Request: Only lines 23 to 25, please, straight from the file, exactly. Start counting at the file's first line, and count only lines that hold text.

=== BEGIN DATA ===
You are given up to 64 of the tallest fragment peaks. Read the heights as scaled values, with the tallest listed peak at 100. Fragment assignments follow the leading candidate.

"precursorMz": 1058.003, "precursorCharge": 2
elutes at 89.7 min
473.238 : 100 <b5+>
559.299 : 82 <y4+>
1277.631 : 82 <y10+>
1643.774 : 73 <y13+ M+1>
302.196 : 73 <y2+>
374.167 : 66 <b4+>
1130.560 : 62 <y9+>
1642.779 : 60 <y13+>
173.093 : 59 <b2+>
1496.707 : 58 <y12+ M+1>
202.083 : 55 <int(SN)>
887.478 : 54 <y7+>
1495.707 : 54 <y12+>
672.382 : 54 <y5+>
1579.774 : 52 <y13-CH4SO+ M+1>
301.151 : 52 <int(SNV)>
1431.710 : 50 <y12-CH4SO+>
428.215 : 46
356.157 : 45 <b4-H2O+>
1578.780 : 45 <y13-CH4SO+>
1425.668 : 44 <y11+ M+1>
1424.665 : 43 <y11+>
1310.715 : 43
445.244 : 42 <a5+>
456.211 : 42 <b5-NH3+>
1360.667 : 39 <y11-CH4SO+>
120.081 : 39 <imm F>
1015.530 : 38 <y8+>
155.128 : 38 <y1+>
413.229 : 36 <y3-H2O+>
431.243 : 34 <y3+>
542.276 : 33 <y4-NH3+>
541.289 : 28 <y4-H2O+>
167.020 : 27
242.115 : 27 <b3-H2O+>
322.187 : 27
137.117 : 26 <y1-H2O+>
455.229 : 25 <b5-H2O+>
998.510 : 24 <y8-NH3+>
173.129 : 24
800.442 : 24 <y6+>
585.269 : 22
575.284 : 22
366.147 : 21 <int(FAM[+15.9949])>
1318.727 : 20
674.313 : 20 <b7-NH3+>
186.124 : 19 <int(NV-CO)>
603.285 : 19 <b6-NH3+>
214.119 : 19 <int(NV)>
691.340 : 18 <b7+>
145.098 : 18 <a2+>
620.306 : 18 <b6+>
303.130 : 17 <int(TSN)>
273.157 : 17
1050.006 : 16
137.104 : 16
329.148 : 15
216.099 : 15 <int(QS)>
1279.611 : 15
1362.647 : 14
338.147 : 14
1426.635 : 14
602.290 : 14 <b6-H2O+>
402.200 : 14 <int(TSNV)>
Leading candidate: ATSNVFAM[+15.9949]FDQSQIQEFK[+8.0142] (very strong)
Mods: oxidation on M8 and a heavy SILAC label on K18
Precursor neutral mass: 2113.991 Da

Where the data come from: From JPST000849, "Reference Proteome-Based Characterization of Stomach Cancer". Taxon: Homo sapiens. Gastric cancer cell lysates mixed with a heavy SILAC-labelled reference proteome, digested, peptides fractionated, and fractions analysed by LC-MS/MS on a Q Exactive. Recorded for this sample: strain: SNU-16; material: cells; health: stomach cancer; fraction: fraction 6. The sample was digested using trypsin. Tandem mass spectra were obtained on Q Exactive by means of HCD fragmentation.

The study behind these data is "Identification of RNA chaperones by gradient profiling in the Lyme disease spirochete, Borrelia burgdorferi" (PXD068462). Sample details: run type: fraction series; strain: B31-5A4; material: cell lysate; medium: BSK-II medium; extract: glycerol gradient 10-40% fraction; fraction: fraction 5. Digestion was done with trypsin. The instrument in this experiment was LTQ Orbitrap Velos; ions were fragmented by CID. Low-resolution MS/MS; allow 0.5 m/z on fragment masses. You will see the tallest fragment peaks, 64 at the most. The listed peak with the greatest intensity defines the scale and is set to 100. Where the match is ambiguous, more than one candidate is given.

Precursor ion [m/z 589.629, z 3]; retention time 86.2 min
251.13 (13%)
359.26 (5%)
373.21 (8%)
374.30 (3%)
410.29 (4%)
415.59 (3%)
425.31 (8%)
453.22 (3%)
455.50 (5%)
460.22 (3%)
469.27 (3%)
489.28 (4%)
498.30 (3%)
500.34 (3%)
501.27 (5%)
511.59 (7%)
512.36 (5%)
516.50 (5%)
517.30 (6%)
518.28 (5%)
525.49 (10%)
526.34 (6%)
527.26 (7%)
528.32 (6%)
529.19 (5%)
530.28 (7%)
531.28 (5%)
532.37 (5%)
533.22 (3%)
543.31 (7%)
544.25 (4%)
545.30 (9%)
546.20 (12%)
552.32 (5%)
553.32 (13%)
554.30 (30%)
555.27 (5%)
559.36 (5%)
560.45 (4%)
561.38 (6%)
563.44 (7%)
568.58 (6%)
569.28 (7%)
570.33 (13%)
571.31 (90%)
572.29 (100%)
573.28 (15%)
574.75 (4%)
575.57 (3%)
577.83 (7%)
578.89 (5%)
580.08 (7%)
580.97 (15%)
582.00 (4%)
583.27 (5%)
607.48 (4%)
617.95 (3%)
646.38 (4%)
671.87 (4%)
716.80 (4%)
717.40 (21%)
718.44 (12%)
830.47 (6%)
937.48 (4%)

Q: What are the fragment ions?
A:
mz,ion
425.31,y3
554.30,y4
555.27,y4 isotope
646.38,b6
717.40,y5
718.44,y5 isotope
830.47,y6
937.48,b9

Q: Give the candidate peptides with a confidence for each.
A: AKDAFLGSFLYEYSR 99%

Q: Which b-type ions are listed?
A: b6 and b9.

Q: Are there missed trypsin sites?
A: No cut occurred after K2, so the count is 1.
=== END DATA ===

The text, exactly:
1578.780 : 45 <y13-CH4SO+>
1425.668 : 44 <y11+ M+1>
1424.665 : 43 <y11+>